GOP candidates are running against the Constitution

Opinion, Immigration, NakedLaw, News, Politics, Rights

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“All persons born or naturalized in the United States, and subject to the jurisdiction thereof, are citizens of the United States and the State wherein they reside.”

This clause was enacted to reverse one of the worst Supreme Court decisions in US history, the 1857 Dred Scott v. Sandford decision, which held that birthright citizenship did not apply to the children of slaves. After the north won the Civil War, this language was added to the Constitution to make clear that all African Americans, freed slaves and other humans born on American soil were in fact citizens—end of discussion.

Decades later, the Supreme Court affirmed that all children born in the U.S. are now citizens (aside from those born to foreign diplomats and invading armies) in the 1898 decision U.S. v. Wong Kim Ark. In that case, a man born to Chinese parents living in the U.S., who had spent all his life in this country, traveled to China briefly. When he attempted to return to the States, he was denied entry. (Anti-Asian racism was at a fever pitch at the time.) The high court held that Mr. Ark was a United States citizen, as were all children born to immigrants living in the U.S.

The matter is legally settled. That is, if you believe the Supreme Court is entitled to interpret the Constitution. Which brings us to GOP presidential Mike Huckabee, who remarkably does not.

Huckabee vs. the Supreme Court

After the Court ruled last summer that the Constitution supports LGBT marriage equality, Mr. Huckabee said: “Many of our politicians have surrendered to the false god of judicial supremacy, which would allow black-robed and unelected judges the power to make law as well as enforce it.” In a USA Today op-ed, he continued his theme: “As president, I will never bow down to the false gods of judicial supremacy.”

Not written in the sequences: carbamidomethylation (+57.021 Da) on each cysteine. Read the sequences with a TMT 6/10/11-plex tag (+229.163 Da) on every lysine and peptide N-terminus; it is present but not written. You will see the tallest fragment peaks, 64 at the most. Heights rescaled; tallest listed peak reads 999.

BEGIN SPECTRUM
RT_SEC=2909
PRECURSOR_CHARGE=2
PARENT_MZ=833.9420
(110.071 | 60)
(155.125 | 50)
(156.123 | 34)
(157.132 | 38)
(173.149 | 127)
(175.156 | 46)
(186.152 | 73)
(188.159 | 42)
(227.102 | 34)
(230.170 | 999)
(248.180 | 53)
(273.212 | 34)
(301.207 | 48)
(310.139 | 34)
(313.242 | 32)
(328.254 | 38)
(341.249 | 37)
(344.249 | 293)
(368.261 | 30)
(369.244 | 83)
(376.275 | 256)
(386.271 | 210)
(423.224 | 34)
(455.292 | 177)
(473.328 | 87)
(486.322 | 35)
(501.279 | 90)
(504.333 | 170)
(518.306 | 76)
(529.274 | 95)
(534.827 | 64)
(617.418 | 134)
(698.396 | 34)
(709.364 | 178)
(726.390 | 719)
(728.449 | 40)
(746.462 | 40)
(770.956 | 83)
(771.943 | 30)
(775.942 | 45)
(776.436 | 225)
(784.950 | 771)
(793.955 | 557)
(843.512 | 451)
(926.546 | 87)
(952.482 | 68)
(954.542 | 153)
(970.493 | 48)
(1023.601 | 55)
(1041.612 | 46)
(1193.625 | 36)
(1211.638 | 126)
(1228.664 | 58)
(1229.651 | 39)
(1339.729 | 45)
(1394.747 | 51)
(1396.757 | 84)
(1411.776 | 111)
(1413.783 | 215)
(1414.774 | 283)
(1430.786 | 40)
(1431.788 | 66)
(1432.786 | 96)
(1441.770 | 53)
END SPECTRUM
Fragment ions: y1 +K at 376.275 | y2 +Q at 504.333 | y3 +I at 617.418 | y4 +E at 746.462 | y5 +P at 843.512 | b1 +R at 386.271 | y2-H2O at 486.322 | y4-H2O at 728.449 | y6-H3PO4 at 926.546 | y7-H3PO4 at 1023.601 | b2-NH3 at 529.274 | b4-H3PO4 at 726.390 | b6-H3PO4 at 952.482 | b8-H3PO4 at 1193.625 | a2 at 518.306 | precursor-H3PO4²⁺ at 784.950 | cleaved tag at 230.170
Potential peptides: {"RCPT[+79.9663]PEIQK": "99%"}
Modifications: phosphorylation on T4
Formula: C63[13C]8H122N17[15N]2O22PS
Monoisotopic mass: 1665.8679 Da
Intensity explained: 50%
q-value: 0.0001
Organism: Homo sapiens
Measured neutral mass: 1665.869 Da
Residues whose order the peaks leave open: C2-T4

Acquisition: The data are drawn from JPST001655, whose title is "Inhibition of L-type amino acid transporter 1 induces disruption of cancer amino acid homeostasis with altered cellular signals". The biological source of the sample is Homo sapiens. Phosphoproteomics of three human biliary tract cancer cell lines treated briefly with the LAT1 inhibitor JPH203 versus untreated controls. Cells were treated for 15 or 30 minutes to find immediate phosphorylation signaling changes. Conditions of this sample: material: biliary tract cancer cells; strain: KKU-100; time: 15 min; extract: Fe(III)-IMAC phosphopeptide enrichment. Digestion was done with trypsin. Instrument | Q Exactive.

Since 1803, when the Supreme Court decided Marbury v. Madison based on Article III of the Constitution, the concept of judicial review has been bedrock American law. US courts have the power to review laws and strike them down when they violate the Constitution, which has happened innumerable times in the two centuries since. Marbury reinforced another core American value: the division of government into three separate and co-equal branches: the executive, legislative and judicial. Too much power in the hands of one branch is dangerous, our founders understood. Three branches, each with limited powers, is the basis for more prudent stewardship of our country. This is surely one of the least controversial aspects of American government.

It’s deeply disturbing that, if taken at their word, these conservatives would undo so many long-held American principles so firmly enshrined into our laws and history. Religious tolerance, equality of all people, separation of powers—these define us as a people. While we have many shortcomings, these are values of which we can truly be proud.

And each of these candidates seeks the presidency, an office that would require them upon taking office to swear an oath to support the very Constitution of the United States with which they have so often disagree. Perhaps they will take issue with that Constitutional requirement as well?

The views and opinions expressed here are those of the author and do not necessarily represent those of Avvo.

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